Reducing steam transport pipe temperatures in power plants

Christopher Wales, Michael Tierney*, Martyn Pavier, Peter Flewitt

*Corresponding author for this work

Research output: Contribution to journalArticle (Academic Journal)peer-review

6 Citations (Scopus)
204 Downloads (Pure)


A cycle analysis has been applied to a model of a advanced ultra-supercritical steam plant with novel steam pipes. The transfer pipes proposed incorporate internal thermal coatings and are externally jacketed to enable cooling. This enables higher temperature working steam, while keeping the pipe wall temperature below the acceptable limit for more conventional steel alloys and avoiding the need to use higher cost austenitic stainless steels and nickel base alloys. The baseline design had a superheat temperature of 700C and a reheat temperature of 720C. A thermal coating thickness of 2.8 mm is sufficient to keep the wall temperatures of the steam transfer pipe after the supercritical boiler below 600C. For the transfer pipe located after the reheater a thicker coating or less ambitious reheat temperature is required to achieve acceptable pipe wall temperatures. Whereas subcritical plant has a calculated cycle efficiency of 42.1%, the elevated temperature and pressure in a customary ultra-supercritical steam boost cycle efficiency to 52.2%. Modifying this design with a thermal barrier lowers the cycle efficiency to 51.4%, still appreciably better than for subcritical plant. Alternative plant cooling arrangements might improve pipe temperatures but have minimal impact on overall cycle efficiency.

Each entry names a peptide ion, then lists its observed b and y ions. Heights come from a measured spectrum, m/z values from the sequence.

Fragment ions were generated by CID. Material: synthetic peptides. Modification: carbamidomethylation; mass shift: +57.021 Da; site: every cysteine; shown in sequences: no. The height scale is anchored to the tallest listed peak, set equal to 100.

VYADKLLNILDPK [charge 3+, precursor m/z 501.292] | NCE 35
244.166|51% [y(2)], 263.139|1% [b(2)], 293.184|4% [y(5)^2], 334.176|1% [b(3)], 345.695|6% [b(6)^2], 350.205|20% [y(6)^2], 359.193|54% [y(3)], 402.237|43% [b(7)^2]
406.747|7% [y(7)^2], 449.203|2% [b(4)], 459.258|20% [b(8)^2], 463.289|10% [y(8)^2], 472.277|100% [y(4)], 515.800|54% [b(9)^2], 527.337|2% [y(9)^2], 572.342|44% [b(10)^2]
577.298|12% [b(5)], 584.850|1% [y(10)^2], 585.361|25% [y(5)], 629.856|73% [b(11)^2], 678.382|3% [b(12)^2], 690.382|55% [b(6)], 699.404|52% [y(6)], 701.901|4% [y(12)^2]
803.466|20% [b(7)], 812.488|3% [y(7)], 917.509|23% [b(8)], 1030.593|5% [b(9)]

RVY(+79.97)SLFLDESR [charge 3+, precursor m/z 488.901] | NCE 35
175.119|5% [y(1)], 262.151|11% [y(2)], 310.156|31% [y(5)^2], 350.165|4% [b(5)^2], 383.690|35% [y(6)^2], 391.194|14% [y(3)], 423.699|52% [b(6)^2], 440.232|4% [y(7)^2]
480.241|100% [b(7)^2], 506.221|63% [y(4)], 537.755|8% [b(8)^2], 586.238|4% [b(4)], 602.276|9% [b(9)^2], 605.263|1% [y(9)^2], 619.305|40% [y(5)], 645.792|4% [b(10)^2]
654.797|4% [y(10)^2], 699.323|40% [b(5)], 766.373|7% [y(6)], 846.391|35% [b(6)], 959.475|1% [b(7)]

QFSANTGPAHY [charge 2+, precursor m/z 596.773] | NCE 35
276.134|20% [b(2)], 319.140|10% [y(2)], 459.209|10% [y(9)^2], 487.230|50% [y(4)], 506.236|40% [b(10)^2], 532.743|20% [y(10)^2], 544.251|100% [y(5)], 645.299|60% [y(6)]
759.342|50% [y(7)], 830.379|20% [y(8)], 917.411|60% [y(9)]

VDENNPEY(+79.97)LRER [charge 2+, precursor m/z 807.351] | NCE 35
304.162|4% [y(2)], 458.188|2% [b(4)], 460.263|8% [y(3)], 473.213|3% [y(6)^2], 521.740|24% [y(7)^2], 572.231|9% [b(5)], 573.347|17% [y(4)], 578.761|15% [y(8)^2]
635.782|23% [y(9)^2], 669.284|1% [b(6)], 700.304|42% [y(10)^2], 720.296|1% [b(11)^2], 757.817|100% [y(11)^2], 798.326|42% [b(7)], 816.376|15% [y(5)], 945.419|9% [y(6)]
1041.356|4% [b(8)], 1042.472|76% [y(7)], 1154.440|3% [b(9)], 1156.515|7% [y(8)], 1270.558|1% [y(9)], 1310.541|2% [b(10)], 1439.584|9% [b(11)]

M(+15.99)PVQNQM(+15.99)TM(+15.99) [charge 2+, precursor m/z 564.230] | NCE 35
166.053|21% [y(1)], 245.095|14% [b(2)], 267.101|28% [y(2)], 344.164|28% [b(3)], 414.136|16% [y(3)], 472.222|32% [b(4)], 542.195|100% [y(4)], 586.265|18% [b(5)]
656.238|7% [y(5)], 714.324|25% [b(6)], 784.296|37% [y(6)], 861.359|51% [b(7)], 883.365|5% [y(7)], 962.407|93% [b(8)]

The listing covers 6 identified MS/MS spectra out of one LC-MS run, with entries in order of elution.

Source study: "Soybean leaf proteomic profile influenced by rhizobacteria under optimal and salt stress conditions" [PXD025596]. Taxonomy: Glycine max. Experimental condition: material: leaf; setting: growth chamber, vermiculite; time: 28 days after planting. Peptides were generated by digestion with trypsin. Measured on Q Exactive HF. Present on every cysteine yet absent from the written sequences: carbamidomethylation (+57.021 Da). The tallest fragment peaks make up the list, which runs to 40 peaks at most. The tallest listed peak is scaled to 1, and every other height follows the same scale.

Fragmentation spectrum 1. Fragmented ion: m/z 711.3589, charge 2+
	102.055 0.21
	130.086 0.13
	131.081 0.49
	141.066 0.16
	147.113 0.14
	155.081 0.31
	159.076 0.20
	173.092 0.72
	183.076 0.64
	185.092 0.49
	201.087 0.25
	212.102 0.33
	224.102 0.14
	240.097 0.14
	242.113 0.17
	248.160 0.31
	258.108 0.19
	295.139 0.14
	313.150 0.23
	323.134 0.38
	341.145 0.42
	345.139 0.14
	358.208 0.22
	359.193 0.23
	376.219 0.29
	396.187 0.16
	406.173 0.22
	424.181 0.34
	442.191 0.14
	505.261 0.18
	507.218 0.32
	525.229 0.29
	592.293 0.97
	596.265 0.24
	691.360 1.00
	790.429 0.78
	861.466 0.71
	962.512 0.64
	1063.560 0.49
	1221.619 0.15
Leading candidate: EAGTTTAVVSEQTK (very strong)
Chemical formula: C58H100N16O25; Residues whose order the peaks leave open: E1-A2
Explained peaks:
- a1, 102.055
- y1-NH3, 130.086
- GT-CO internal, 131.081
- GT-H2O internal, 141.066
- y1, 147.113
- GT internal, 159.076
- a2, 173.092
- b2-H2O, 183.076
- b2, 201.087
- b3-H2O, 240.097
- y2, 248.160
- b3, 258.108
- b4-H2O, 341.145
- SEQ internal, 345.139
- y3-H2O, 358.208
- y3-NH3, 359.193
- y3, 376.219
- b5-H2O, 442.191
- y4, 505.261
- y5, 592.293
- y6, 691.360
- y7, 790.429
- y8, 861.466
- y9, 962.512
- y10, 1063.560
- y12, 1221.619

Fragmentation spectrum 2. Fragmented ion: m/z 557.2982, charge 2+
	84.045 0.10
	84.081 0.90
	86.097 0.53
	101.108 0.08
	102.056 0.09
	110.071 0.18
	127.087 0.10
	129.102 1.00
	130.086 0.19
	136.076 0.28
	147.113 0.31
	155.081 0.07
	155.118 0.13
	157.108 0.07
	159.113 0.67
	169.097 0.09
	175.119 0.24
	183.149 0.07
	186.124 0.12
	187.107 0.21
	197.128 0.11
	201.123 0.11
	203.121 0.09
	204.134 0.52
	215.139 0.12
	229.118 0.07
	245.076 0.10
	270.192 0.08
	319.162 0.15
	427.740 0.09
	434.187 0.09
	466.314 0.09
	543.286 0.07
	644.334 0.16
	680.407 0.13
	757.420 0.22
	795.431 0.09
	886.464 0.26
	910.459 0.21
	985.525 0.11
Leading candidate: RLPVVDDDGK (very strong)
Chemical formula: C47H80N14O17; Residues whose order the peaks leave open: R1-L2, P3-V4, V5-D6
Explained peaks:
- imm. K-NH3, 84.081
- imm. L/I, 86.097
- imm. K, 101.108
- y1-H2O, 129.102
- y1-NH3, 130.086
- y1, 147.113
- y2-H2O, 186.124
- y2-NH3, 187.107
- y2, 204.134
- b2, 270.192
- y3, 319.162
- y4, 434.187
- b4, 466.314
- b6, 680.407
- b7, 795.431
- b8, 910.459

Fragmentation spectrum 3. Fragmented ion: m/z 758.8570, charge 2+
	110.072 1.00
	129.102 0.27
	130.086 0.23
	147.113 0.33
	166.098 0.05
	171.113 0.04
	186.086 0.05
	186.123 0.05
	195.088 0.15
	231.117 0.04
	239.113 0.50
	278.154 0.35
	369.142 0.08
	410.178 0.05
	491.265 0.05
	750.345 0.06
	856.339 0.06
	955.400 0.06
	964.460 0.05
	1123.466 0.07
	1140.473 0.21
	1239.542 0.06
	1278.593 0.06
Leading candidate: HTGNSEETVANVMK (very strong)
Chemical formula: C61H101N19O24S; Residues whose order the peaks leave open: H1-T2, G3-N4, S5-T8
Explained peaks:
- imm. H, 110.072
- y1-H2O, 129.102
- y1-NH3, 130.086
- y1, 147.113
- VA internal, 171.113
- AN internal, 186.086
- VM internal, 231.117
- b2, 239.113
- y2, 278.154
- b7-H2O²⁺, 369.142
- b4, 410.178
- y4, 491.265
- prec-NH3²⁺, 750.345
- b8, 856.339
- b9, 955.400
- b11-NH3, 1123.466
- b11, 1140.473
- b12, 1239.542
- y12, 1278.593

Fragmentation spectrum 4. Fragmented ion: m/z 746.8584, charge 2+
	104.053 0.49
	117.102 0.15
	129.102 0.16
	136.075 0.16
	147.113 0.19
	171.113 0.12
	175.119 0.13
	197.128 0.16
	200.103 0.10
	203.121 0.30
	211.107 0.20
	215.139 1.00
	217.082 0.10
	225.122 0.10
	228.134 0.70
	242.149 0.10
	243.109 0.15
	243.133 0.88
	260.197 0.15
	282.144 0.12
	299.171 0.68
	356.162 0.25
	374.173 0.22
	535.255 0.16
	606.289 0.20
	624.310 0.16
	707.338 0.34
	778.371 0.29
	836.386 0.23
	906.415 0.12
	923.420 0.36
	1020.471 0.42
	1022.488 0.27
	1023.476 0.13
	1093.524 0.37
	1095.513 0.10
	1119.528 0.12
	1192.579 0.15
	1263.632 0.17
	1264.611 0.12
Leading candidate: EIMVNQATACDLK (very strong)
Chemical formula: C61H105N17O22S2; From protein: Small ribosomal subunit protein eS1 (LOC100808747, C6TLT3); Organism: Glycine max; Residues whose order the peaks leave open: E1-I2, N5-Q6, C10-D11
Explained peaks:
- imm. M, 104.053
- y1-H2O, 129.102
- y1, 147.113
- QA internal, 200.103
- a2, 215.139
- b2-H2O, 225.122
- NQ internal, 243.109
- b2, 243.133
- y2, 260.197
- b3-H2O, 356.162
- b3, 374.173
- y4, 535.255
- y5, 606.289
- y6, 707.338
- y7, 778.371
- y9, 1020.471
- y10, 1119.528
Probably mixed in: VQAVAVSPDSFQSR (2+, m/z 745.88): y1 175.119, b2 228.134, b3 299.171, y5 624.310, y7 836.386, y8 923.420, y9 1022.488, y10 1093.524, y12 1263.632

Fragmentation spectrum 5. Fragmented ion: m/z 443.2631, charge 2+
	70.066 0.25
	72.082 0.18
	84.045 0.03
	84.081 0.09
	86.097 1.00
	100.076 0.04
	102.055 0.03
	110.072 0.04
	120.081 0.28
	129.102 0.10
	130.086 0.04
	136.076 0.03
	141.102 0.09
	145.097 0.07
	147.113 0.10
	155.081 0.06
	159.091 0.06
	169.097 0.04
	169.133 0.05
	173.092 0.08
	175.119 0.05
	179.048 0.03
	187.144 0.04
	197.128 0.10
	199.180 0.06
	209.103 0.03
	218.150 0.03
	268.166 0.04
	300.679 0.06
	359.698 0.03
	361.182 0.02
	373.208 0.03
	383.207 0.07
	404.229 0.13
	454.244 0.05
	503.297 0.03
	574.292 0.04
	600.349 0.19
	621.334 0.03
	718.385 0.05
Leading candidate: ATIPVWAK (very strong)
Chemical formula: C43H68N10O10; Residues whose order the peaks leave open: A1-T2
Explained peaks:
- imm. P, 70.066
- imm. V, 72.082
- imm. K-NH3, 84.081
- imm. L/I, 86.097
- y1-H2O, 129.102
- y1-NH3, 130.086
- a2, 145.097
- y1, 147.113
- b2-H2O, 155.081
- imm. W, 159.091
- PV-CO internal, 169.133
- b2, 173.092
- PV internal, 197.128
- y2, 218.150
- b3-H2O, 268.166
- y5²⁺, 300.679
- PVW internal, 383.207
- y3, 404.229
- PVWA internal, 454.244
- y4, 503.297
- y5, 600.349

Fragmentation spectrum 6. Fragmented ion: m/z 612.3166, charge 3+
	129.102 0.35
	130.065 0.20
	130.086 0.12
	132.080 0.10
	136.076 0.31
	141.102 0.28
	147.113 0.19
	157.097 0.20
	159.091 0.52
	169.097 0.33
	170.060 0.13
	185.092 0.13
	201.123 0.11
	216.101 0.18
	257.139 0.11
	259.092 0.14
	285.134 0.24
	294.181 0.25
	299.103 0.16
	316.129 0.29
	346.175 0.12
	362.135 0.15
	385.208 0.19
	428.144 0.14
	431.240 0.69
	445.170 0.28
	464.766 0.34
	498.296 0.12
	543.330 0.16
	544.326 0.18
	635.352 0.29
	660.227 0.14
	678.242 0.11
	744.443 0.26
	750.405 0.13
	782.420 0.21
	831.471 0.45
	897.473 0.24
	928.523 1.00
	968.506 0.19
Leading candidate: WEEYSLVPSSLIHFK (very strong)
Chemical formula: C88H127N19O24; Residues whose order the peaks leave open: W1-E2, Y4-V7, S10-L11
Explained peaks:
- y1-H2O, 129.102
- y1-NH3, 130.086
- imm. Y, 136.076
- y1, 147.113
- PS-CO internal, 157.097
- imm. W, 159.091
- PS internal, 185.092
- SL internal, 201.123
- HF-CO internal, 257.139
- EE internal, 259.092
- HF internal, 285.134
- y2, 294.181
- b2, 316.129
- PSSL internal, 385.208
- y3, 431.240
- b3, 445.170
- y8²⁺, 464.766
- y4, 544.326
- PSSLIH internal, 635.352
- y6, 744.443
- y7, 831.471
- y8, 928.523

Original languageEnglish
Pages (from-to)127-141
Number of pages15
Early online date12 Jun 2019
Publication statusPublished - 15 Sept 2019


  • Advanced ultra-supercritical plant
  • Thermal barrier coatings
  • Cycle efficiency
  • Pipe wall temperatures
  • Steel pipes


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